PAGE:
By Dr. Brooke Stuart
In the medical world and in our society, stress has been highly demonized. I see articles all the time on “How To Fight Stress” and “Be Stress Free.” Neither work, and both amplify the problem.
Now, what I love about problems is that they can be solved!
And if you really think about it, why would you want to eradicate stress? Some of the most meaningful experiences are “stressful” – just think motherhood, public speaking or a big project at work.
What if there was a better way to handle it? What if stress was a message? What if it was actually an opportunity for growth and development, a sign to redirect and change?
Throughout this article, we will explore the ins and outs of stress and go over some simple, yet effective mindset shifts to help you detoxify stress and make it work for – rather than against –you.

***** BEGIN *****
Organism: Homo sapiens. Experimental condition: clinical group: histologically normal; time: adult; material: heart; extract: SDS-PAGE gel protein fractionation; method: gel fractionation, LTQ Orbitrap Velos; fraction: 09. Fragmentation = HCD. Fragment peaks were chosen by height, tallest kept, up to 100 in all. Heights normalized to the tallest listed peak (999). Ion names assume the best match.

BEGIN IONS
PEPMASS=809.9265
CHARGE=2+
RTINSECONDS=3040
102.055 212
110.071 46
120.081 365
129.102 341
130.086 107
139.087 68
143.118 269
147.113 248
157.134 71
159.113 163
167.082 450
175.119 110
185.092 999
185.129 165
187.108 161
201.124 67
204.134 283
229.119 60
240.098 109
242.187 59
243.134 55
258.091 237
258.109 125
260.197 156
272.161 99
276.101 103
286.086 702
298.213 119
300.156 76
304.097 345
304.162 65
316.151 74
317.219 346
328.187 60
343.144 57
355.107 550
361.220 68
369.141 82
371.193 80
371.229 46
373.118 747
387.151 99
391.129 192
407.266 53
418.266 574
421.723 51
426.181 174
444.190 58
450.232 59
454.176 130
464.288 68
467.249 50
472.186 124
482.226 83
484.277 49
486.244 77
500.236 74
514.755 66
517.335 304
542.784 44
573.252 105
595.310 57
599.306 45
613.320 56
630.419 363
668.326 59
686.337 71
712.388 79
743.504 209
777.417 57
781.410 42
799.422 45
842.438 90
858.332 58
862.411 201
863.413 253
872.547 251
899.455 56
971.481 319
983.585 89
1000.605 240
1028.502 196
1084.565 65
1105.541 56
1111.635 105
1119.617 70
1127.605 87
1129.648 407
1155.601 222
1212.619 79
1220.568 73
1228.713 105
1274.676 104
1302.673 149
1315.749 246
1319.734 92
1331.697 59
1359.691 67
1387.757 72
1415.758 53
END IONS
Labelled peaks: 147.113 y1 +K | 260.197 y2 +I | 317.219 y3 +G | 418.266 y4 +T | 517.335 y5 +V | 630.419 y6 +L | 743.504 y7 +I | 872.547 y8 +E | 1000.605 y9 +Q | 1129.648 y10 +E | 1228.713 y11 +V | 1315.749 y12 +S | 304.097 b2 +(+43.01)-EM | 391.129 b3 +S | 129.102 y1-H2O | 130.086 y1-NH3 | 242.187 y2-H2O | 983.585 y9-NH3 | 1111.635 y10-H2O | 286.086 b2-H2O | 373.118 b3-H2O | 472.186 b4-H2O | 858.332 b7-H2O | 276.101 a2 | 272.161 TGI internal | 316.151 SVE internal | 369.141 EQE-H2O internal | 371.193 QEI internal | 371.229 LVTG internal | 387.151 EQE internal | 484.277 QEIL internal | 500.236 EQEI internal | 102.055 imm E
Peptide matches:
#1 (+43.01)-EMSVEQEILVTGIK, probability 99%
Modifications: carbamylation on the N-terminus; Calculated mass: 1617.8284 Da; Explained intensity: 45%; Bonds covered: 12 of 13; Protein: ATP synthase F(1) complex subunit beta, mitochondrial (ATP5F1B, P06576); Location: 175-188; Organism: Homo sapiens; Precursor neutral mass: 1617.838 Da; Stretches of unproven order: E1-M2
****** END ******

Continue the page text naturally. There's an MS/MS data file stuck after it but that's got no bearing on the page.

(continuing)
The Difference Between Stress & Stressors
Stress is the total mind-body response experienced when we perceive that we do not have the resources to handle a life experience. At its core, stress is a disturbance in homeostasis that results in a series of psychological and physiological adaptations.
A stressor is the stimulus, or the perceived threat, that triggers a stress response such as a final exam, argument or food intolerance. Simply put, our level of stress is determined by what we are given and how we choose to interpret it. It is the interplay between our genetic predisposition, life experiences, perceptions and choices.